Theory and Computation of Protein Structure Function Relations

Robert Cukier

Professor

34 CEM

517-353-1170


Research webpage


Primary Research Area

Theoretical and Computational (Th)

Other Area(s) of Interest

Biological (Bi)

Physical (Ph)

Research

(Research Description PDF)

Statistical Mechanics and Quantum Mechanics are themethods we use to create theories and computa- tional algorithms for the simulation of protein structure-function relations. A major effort is devoted to accelerating MD to reach realistic time scales. Another area of interest is ab initio molecular dynamics of electron localization in a variety of liquids. Ongoing studies include simulations and analysis of large-scale protein domain movements, proton translocation, and excess electron localization.

Plot of committor versus end-to-end (EtoE) distance for the DIHED angle pathways. The first four strongest (highest overall flux) path- ways are indicated: P1 solid line, P2 double line, P3 dashed line, and P4 dotted line. The sizes of the circles indicate the state populations Also displayed are ensembles of backbone structures for the various states indicating the broad yet distinct conformations sampled

New methods are under development that can enhance the sampling of protein configurations to be able to explore the free energy cost for large domain motions. In the five residue opioid peptide met- enkephalin we have used long simulations along with a clustering and transition path analysis to obtain the major pathways of dihedral states visited for transitions between open and closed configurations and their correlation with committors (small values mean intermediate states return to initial state before visiting final state and vice versa).

Protein stability is based on a delicate balance between energetic and entropic factors. Intrinsically disordered proteins (IDPs) interacting with a folded partner protein in the act of binding can order the IDP to form the correct functional interface by decrease in the overall free energy. We develop methods evaluate the part of the entropic cost of ordering an IDP arising from their dihedral states. As shown in the plot below, the conformations based on the dihedral sampling is very dependent among all the dihedrals. This leads to a reduction of the entropic cost of binding relative to independent dihedral conformations.

Population fractions of the first 100 states sorted by decreasing size along with the assumed inde- pendent state populations for those states. There are 312 = 531,441 possible states for the 6 phi and 6 psi three-conformation dihedrals. The strong dependence among the dihedral conformers sam- pled is evident in this data representation.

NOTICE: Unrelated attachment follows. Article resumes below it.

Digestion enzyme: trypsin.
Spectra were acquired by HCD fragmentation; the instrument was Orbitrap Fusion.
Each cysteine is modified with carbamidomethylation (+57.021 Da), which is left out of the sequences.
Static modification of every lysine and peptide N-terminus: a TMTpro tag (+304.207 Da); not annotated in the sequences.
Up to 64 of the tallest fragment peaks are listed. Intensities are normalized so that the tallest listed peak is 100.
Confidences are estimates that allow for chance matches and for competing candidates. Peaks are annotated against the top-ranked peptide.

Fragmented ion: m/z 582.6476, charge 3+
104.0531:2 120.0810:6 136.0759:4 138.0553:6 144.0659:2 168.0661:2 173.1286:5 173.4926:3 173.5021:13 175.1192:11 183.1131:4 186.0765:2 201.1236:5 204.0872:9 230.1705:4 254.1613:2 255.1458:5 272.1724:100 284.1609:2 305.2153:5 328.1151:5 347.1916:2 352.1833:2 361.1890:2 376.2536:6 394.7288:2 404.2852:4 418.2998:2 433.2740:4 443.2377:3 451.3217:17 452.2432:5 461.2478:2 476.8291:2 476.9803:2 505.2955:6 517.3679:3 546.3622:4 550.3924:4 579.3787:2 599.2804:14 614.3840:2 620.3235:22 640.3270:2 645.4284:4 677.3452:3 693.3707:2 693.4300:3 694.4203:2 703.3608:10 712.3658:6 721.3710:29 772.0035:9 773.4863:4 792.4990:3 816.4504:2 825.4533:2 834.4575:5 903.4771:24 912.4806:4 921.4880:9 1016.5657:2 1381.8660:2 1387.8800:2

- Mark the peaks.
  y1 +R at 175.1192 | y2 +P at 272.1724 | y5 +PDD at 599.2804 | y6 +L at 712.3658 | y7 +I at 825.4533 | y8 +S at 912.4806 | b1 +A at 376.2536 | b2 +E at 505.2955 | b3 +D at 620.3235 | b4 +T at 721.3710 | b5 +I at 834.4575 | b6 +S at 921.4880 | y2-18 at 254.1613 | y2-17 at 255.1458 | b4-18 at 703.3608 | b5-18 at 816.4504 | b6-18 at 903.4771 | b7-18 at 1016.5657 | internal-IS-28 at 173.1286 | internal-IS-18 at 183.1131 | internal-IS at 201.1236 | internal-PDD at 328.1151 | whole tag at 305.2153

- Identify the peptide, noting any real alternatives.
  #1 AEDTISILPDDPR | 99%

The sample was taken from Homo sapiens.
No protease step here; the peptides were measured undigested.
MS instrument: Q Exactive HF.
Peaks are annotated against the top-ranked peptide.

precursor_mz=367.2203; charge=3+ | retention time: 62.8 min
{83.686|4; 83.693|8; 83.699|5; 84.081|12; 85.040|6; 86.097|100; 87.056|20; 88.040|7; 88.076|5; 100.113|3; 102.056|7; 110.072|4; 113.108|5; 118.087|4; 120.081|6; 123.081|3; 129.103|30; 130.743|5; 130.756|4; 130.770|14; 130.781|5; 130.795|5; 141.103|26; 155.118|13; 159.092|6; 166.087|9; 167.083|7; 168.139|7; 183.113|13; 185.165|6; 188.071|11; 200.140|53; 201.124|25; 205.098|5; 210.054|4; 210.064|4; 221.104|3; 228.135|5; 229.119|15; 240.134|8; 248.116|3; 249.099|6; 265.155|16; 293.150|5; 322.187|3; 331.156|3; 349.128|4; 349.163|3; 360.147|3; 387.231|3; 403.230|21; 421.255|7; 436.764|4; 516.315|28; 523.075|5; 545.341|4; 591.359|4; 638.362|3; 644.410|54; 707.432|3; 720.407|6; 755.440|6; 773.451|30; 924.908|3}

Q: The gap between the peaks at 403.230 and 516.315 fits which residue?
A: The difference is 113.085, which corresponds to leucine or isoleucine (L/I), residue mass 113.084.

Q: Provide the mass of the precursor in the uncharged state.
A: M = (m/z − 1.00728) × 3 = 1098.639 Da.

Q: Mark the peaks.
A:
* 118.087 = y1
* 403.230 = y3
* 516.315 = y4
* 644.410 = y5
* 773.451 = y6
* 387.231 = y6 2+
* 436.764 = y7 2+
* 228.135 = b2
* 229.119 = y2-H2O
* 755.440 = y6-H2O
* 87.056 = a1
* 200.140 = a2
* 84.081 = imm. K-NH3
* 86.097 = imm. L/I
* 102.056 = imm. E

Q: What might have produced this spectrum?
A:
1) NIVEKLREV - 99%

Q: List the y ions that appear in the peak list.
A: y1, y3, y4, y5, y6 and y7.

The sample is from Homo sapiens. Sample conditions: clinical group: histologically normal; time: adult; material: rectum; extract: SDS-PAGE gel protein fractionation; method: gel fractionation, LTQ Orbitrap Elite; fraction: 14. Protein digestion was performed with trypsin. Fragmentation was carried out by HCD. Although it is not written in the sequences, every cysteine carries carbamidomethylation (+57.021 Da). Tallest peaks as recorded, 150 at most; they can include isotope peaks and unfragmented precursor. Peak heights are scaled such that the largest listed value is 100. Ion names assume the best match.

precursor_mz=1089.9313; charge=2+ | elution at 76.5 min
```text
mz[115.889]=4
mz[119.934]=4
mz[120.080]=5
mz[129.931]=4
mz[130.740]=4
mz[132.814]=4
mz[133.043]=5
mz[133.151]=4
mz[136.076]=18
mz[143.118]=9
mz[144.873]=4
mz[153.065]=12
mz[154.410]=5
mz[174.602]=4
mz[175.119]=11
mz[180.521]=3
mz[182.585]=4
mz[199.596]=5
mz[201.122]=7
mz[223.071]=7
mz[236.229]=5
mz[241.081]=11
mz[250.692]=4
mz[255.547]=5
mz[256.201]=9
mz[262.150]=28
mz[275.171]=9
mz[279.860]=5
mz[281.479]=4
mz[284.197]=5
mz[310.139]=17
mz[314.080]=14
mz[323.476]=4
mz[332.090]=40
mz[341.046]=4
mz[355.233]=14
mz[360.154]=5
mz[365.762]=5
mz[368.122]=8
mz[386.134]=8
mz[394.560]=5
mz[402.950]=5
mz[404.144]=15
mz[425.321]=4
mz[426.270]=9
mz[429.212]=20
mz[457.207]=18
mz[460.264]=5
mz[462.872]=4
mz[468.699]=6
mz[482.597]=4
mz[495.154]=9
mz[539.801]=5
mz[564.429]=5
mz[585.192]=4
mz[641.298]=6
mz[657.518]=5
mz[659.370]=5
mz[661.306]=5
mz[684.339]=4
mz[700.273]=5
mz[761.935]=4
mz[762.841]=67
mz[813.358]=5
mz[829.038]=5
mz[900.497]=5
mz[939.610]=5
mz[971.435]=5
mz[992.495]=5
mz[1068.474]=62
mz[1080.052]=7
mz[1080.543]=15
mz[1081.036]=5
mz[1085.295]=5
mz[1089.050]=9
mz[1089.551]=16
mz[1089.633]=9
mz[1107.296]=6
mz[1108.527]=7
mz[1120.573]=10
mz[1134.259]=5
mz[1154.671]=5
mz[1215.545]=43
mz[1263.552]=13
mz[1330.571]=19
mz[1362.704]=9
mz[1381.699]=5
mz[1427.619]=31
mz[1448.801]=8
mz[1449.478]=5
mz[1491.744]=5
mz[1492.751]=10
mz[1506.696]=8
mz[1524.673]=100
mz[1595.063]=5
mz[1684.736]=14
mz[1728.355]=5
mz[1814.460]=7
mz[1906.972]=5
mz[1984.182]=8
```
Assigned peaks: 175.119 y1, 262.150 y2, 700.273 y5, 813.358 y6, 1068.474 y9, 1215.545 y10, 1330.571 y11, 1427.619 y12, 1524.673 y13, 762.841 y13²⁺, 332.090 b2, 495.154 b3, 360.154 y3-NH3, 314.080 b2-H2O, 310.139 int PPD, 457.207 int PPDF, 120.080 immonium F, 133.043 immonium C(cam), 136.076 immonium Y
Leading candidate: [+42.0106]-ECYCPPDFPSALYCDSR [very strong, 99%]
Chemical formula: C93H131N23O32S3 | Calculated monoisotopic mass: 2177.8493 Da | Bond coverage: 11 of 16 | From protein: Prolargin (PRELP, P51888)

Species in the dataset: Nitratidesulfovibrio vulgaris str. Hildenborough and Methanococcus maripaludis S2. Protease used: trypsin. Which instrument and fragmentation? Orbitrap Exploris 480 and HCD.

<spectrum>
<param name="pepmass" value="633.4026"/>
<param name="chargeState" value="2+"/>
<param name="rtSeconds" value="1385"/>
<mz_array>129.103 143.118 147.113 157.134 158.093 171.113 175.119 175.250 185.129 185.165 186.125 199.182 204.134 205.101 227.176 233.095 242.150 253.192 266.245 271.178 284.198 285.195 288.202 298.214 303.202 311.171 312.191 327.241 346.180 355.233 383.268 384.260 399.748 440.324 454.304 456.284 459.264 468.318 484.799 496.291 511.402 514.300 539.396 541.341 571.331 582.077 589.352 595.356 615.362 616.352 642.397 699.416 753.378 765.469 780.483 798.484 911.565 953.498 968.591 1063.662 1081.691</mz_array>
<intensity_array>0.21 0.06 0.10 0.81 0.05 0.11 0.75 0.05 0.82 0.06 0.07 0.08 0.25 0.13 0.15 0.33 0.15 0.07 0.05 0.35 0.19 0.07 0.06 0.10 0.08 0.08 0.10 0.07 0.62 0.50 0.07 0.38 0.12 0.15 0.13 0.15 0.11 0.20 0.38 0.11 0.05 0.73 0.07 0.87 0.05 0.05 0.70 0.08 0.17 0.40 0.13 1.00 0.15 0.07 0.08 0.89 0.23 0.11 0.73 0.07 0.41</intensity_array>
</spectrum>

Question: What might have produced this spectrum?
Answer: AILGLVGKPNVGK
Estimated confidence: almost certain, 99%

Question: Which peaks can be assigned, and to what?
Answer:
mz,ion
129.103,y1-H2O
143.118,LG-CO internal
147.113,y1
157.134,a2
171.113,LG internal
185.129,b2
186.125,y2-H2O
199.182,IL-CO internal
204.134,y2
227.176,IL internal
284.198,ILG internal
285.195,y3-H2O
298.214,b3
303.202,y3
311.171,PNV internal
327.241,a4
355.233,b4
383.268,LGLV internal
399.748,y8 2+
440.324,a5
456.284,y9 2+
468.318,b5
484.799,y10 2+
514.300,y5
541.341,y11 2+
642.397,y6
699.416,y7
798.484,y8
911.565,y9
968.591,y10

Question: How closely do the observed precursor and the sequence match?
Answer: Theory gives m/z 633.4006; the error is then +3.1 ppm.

Selected Publications

Dihedral Angle Entropy Measures for Intrinsically Disordered Proteins, Cukier R. I., J. Phys. Chem. B 2015, 119, 3621−3634.

Conformational Transition of Response Regulator RR468 in a Two-Component System Signal Transduction Process, Banerjee R. Yan H, and Cukier R. I., J. Phys. Chem. B 2014, 118, 4727-4742.

Transition Paths of Met-Enkephalin from Markov State Modeling of a Molecular Dynamics Trajectory, Banerjee R. and Cukier R. I., J. Phys. Chem. B 2014, 118, 2883-2895.

Computational Simulation Strategies for Analysis of Multisubunit RNA Polymerases, Wang B. B., Feig M., Cukier R. I., & Burton Z. F., Chem. Revs. 2013, 113, 8546-8566.

Excess Dielectron in an Ionic Liquid as a Dynamic Bipolaron, Liu J. X., Wang Z. P., Zhang M., Cukier R. I., and Bu Y. X., Phys. Rev. Letts. 2013, 110, 107602.

Variance of a Potential of Mean Force Obtained Using the Weighted Histogram Analysis Method, Cukier R. I., J. Phys. Chem. B 2013, 117, 14785-14796.

Simulations of Temperature and Salt Concentration Effects  on  bZIP,  a  Basic Region Leucine Zipper, Cukier R. I., J. Phys. Chem. B 2012, 116, 6071-6086.

A Hamiltonian replica exchange method for building protein-protein interfaces applied to a leucine zipper, Cukier R. I., J. Chem. Phys. 2011, 134, 045104.

CV

B.A., 1965, Harpur College

M.S., 1967 and Ph.D., 1969, Princeton Univ.

NATO Fellow, 1969, Lorentz Institute for Theoretical Physics

Research Associate, 1971, Univ. of California-San Diego

Alfred P. Sloan Research Fellow, 1976-80

Guggenheim Memorial Fellow, 1979-80

Co-Director: Quantitative Biology and Modeling Initiative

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Awards/Honors

1979 - 1980 Fellow John Simon Guggenheim Foundation
1976 - 1980 Alfred P. Sloan Fellowship Alfred P. Sloan Foundation
1969 Ph.D. Princeton University
1969 - 1971 Postdoctoral Fellow NATO
1967 NBS Summer Fellow National Bureau of Standards
1967 M.S. Princeton University
1967 - 1969 NIH Predoctoral Fellow National Institutes of Health
1965 - 1966 NSF Trainee National Science Foundation
1965 Bachelor of Arts Harpur College